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SEIA Seeks Reversal of Ill-Advised Approach to Tariffs

Tuesday, Mar 06 2018

Press Release

WASHINGTON, D.C. - Following is a statement by Abigail Ross Hopper, president and CEO of the Solar Energy Industries Association (SEIA) on the impact of possible steel and aluminum tariffs on the solar industry and the relationship between steel tariffs and those imposed on solar products:
“As President Trump prepares to issue an official decision on tariffs for steel and aluminum products, we want to remind him that the net loss of jobs and the cancellation of projects as a result of his solar tariffs are real and causing damage to America’s energy economy.
“Against the backdrop of possible steel and aluminum tariffs, which add costs, particularly to large scale solar projects, we are asking President Trump and Congress to reconsider support for tariffs and adopt pro-American policies that protect American jobs. There has been very little interest in building substantial new solar manufacturing capacity as a result of solar tariffs. The actual number of jobs added because of solar tariffs will be negligible under the best of circumstances, while the number of jobs likely to be lost because of these tariffs is 23,000.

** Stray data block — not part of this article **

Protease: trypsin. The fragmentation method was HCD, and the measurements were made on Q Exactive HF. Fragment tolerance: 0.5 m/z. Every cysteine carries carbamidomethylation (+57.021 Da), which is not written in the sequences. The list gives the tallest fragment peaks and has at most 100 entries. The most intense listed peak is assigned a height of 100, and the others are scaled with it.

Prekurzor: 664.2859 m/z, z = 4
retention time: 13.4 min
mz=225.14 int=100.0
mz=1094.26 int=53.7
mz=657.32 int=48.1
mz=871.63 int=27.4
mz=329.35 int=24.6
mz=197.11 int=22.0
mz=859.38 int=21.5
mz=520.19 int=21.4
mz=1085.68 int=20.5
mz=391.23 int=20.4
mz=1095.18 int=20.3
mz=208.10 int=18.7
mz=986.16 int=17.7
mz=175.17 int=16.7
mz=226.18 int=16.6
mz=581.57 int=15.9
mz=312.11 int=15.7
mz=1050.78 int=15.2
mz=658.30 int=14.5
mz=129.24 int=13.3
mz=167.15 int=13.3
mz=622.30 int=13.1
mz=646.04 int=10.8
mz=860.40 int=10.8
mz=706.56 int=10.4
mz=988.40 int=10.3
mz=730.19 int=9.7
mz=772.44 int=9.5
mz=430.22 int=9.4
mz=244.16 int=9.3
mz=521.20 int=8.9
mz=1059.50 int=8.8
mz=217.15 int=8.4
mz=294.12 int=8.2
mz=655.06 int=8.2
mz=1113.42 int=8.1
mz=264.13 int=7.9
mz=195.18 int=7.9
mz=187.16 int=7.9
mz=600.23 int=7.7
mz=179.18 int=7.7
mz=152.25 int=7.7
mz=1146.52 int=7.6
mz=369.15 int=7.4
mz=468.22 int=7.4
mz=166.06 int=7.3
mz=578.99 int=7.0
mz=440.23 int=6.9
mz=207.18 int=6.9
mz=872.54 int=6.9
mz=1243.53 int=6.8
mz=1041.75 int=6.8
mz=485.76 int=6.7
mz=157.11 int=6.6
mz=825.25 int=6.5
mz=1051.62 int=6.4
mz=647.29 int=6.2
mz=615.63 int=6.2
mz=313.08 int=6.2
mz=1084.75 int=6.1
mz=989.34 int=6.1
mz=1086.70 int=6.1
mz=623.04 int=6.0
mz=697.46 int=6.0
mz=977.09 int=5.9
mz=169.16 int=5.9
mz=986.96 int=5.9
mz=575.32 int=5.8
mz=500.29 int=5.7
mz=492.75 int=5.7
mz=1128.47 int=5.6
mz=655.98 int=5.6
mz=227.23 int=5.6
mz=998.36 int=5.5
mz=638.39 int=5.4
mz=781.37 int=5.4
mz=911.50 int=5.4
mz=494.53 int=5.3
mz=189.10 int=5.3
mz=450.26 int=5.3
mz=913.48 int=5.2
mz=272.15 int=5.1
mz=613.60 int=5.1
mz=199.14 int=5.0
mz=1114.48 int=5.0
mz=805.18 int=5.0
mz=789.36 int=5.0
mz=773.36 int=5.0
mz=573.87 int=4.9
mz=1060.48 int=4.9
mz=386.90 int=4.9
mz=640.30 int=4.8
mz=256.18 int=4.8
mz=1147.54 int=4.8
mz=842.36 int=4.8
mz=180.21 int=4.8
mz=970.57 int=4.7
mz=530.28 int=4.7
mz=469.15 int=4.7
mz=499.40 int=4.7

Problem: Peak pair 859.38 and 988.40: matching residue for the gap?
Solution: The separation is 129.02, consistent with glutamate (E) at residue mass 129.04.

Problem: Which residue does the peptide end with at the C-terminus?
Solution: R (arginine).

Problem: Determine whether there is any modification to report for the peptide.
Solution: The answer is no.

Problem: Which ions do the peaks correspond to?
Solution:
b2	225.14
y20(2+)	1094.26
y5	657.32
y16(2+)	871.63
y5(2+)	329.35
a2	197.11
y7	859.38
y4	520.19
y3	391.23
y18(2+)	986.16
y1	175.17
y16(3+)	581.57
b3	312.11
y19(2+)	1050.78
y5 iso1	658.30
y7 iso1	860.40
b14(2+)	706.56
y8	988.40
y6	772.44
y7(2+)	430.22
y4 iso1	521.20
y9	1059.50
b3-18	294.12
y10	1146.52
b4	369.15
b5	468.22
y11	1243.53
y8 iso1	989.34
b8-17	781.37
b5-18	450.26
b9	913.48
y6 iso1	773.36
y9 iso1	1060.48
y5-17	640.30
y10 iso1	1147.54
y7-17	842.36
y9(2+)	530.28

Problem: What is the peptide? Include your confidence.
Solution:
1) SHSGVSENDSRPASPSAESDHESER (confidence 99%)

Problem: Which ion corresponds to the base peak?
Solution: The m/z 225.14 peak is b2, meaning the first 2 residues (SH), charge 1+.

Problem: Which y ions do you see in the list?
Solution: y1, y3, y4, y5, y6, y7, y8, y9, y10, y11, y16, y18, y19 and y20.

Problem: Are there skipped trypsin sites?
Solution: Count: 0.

“The economy-damaging effects of tariffs are both regrettable and avoidable. If the President fails to reverse harmful tariffs, we urge Congress to take action to correct what will be a very bad deal for American workers.”


About SEIA®:

Celebrating its 44th anniversary in 2018, the Solar Energy Industries Association® is the national trade association of the U.S. solar energy industry, which now employs more than 250,000 Americans. Through advocacy and education, SEIA® is building a strong solar industry to power America.  SEIA works with its 1,000 member companies to build jobs and diversity, champion the use of cost-competitive solar in America, remove market barriers and educate the public on the benefits of solar energy. Visit SEIA online at

Media Contact:

Alex Hobson, SEIA's Director of External Communications, (202) 556-2886